DICKSON CITY ‚?? The wheels on the bus cost a lot more than they used to.
A decade ago, tires might set a bus company back $200 each. Today, that figure is closer to $400, said Stanley Strelish, executive director of the Luzerne County Transportation Authority. The engines that make those wheels go around? They have increased from about $20,000 to $45,000 over the same period, Strelish told a recent regional summit of local and state transportation officials in Dickson City.
Even with dramatic savings through new technologies, such as hybrid diesel-electric buses, Strelish believes the way forward as costs rise lies in merging bus services across the region.
‚??Within 10 years, I think the proper thing to do would be the consolidation of counties,‚?Ě Strelish said.
The region‚??s two largest local systems, LCTA and the County of Lackawanna Transit System, carry nearly 3 million riders each year between them, with 1.2 million in Luzerne County and 1.5 million in Lackawanna County, according to Strelish and COLTS Executive Director Robert Fiume.
‚??If we could put them together, we‚??d have the third largest transit agency in the commonwealth,‚?Ě said Steve Pitoniak, transportation planning manager for Lackawanna County, adding that such an agency could rival the regional transit authorities in Philadelphia and Pittsburgh for state funding.
Increasing competition for a decreasing pool of aid from Harrisburg was a key focus of the summit, at which state lawmakers and leaders from the region‚??s transit, rail, highway and airport agencies called for creation of a dedicated source of state transportation funding.
According to an August 2011 report by the governor‚??s 40-member Transportation Funding Advisory Commission, the state‚??s transportation needs were facing a $3.5 billion funding gap as of 2010. Left unchecked, that gap would more than double to $7.2 billion by 2020.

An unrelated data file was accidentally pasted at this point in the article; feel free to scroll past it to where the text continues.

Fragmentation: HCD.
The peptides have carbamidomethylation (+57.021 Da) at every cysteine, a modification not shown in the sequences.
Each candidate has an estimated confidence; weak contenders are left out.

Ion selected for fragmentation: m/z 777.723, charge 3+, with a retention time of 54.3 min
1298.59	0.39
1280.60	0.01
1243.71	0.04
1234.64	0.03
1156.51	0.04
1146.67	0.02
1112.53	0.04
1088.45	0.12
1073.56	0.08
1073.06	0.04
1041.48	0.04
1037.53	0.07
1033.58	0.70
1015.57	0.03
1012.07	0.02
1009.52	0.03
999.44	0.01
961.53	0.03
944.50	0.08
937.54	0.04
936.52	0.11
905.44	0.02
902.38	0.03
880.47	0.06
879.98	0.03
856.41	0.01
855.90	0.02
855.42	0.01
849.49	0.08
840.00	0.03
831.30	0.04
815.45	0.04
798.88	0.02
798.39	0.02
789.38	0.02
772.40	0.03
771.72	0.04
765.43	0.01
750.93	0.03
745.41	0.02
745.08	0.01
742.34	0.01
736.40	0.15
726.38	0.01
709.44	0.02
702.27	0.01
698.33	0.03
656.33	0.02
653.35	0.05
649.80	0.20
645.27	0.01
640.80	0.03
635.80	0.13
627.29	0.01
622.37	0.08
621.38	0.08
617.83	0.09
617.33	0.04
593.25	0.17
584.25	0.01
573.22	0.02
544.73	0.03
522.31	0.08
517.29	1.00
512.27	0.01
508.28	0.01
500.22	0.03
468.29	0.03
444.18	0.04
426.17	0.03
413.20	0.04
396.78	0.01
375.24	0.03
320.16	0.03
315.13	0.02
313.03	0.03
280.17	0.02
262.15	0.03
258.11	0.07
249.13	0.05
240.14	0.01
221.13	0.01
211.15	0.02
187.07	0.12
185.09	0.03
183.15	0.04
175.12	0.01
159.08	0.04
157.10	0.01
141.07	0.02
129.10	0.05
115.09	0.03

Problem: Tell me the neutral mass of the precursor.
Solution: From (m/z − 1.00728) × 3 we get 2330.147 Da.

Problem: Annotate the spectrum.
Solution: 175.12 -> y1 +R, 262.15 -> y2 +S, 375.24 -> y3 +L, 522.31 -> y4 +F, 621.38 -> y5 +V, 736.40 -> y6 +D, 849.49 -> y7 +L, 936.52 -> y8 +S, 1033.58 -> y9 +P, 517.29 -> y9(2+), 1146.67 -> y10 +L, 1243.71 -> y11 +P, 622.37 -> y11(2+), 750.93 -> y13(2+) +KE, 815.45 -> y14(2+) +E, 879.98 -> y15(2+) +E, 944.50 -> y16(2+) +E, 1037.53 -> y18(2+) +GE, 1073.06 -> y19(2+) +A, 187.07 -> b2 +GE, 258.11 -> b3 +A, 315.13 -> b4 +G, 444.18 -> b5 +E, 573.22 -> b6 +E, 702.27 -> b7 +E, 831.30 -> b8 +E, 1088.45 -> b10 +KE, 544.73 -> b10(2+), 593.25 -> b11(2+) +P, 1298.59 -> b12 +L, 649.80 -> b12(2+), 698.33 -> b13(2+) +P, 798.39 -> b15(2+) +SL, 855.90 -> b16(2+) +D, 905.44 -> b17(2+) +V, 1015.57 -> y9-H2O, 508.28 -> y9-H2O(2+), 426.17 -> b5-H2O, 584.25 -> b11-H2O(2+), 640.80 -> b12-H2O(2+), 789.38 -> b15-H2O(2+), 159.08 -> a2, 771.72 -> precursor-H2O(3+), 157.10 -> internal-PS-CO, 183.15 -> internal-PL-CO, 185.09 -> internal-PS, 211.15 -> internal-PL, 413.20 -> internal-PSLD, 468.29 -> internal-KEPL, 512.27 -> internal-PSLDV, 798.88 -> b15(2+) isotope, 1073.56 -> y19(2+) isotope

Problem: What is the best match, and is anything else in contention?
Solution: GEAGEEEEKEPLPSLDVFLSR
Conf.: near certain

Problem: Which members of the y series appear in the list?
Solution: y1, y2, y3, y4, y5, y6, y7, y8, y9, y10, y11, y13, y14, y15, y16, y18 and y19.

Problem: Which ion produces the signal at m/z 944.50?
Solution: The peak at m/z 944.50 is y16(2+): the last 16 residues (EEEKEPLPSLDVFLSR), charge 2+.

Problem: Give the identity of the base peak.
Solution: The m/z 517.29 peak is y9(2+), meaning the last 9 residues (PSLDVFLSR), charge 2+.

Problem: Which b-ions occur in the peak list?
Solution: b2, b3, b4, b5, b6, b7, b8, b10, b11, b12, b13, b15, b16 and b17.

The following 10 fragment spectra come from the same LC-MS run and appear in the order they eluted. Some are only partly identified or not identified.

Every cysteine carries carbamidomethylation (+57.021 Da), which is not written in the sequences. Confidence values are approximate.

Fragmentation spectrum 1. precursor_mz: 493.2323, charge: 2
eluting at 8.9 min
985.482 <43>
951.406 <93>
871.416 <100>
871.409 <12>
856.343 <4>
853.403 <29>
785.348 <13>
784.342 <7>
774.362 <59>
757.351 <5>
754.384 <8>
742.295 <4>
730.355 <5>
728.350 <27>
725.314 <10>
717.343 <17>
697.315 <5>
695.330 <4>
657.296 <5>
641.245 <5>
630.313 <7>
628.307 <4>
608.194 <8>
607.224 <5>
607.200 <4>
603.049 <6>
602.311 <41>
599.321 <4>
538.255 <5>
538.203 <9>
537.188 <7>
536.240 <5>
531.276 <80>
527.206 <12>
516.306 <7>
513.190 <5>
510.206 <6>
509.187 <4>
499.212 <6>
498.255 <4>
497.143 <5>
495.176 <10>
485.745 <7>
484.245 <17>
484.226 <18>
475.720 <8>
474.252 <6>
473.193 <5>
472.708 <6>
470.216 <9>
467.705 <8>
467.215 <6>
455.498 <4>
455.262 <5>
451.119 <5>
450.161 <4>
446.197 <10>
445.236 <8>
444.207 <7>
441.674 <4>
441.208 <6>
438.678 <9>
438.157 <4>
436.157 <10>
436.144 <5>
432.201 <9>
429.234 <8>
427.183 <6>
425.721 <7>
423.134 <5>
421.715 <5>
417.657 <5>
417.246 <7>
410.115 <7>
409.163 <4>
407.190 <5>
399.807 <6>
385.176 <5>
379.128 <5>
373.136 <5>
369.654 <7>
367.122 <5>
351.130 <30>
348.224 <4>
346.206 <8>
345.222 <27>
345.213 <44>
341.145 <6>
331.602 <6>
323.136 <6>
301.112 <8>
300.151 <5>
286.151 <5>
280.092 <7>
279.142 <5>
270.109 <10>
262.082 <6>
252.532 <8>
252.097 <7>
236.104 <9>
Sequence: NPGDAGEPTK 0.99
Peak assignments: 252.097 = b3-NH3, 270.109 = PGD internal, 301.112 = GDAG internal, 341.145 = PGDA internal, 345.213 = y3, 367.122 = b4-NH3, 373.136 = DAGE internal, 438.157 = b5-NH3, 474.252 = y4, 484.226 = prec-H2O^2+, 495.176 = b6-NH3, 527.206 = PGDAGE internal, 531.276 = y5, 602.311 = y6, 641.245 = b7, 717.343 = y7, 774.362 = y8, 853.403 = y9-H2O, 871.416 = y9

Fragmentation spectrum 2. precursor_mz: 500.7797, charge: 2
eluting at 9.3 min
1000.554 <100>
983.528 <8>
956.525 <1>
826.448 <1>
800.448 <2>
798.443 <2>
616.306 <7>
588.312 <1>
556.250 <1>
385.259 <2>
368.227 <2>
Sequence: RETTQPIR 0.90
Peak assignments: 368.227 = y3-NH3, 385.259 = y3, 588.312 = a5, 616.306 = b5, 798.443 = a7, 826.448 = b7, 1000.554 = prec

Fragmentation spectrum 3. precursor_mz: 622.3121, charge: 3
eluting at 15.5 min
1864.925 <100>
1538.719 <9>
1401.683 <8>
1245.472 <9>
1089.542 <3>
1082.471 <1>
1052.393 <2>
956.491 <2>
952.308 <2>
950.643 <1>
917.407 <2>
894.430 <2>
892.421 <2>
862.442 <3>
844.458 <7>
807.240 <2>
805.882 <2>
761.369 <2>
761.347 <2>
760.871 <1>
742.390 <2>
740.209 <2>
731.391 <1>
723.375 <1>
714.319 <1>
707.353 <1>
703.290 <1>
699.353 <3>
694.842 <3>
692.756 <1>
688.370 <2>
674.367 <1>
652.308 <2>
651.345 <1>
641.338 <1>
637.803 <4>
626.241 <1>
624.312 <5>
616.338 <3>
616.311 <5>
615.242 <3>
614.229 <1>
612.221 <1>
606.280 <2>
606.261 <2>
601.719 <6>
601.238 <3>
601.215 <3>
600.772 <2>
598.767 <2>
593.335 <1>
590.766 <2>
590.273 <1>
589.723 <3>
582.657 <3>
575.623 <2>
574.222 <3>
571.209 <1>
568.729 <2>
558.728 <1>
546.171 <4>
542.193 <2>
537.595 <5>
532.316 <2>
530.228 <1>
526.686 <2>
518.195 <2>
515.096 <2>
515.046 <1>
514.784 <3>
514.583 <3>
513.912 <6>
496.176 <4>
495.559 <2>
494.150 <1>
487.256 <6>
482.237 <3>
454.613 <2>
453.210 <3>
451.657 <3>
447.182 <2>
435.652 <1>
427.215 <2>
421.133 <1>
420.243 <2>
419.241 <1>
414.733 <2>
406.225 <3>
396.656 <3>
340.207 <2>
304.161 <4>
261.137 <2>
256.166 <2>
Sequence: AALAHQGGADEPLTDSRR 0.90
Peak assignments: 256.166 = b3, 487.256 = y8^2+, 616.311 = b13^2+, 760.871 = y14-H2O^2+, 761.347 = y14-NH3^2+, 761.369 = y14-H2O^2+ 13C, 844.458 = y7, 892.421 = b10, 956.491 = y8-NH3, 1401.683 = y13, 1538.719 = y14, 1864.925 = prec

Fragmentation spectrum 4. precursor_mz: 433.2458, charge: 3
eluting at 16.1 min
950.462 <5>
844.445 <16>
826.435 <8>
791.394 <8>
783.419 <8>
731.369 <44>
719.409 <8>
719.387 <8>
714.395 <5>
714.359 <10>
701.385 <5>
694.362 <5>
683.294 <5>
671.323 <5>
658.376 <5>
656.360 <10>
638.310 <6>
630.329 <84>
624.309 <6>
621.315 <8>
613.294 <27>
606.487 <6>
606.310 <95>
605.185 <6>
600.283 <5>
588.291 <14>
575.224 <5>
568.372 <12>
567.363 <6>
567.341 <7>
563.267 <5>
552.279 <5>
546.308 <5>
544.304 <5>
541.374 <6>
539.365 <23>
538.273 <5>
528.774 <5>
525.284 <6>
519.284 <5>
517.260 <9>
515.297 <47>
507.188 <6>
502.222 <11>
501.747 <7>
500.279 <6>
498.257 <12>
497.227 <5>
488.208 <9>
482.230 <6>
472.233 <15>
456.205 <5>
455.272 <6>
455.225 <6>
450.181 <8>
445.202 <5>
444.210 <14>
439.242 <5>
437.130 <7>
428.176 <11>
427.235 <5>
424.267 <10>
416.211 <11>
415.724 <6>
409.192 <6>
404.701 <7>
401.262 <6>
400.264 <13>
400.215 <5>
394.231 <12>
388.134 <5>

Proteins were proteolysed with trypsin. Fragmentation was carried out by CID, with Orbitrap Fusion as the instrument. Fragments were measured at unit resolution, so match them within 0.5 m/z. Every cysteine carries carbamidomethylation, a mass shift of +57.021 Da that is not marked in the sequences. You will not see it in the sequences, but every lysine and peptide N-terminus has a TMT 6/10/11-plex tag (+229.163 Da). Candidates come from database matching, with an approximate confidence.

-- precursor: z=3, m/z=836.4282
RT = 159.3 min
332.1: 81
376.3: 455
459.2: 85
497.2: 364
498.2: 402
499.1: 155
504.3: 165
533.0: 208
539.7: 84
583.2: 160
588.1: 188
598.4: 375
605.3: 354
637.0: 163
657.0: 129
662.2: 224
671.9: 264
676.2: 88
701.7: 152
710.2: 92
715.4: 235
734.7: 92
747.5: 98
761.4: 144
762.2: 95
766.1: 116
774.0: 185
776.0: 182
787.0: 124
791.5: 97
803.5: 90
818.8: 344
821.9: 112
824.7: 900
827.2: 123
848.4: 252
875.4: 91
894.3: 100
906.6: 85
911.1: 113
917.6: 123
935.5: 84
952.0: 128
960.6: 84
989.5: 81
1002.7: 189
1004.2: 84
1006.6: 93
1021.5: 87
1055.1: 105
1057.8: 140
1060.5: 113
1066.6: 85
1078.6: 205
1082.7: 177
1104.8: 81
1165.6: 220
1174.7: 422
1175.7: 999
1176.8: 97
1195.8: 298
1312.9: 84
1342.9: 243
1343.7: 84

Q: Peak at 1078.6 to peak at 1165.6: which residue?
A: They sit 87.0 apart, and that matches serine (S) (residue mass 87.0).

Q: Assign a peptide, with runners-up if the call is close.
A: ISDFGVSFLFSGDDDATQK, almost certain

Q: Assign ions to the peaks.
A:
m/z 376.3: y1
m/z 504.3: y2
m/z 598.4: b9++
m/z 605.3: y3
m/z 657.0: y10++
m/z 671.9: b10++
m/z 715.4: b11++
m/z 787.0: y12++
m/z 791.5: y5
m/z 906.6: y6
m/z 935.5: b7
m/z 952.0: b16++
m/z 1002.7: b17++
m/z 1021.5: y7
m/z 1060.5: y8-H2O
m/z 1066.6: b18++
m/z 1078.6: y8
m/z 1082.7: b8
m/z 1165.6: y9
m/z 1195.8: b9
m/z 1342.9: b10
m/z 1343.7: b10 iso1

Such considerations were in the minds of state officials who commissioned a study several years ago examining the feasibility of combining the fixed-route and shared-ride transit services in Luzerne and Lackawanna counties, Strelish said. LCTA has already taken over the county-run shared-ride program, which provides door-to-door service for elderly and disabled people. Similarly, COLTS plans to take over Lackawanna County‚??s shared-ride program at the beginning of 2013, Fiume said.
The move in Luzerne County has eliminated nine jobs through attrition, and while the shared-ride program was entirely state-funded, Strelish said consolidation already has saved state taxpayers about a quarter-million dollars.
The shared-ride changes could be the first steps toward creation of a larger regional bus system, Strelish said, but only over time -- and without wholesale loss of jobs.
‚??We really don‚??t want to eliminate any positions, except through attrition,‚?Ě Strelish said, although he and Fiume suggested streamlining top administrative posts could be beneficial.
‚??If you have one large agency, you don‚??t need several people in the same position,‚?Ě Fiume said Tuesday. Like Strelish, however, he believes a measured approach is best.
While both systems get state and federal funds, each also receives matching local dollars, and Strelish predicts that‚??s where economies of scale could conflict with local political priorities.
The future of Hazleton Public Transit is a case in point. Consultants looking at consolidation have included the city-owned system in their vision, as has Strelish. Hazleton‚??s leaders aren‚??t sold on the idea.
‚??I don‚??t really see where there‚??s any savings there‚?Ě for HPT, said Director Steve Hahn.
HPT carries about 220,000 riders per year, Hahn said. The city owns its buses, but operation and maintenance are handled by contractors, which Hazleton has found more cost effective than paying a roster of drivers and mechanics, he said. HPT has only 1.5 paid positions, whose salary and benefits cost about $90,000 each year.
Unlike Wilkes-Barre and Scranton, which form a dense urban area with adjacent systems that carry workday commuters, HPT is a ‚??borderline rural‚?Ě system, Hahn said. It has just one link to greater Wilkes-Barre, a route that serves the Wyoming Valley Mall and Mohegan Sun at Pocono Downs three days a week.
Hahn said Hazleton is keeping the door open to future coordination through discussions with state and county officials.
‚??It certainly would make more sense, I would think, to combine those systems first,‚?Ě he said of LCTA and COLTS.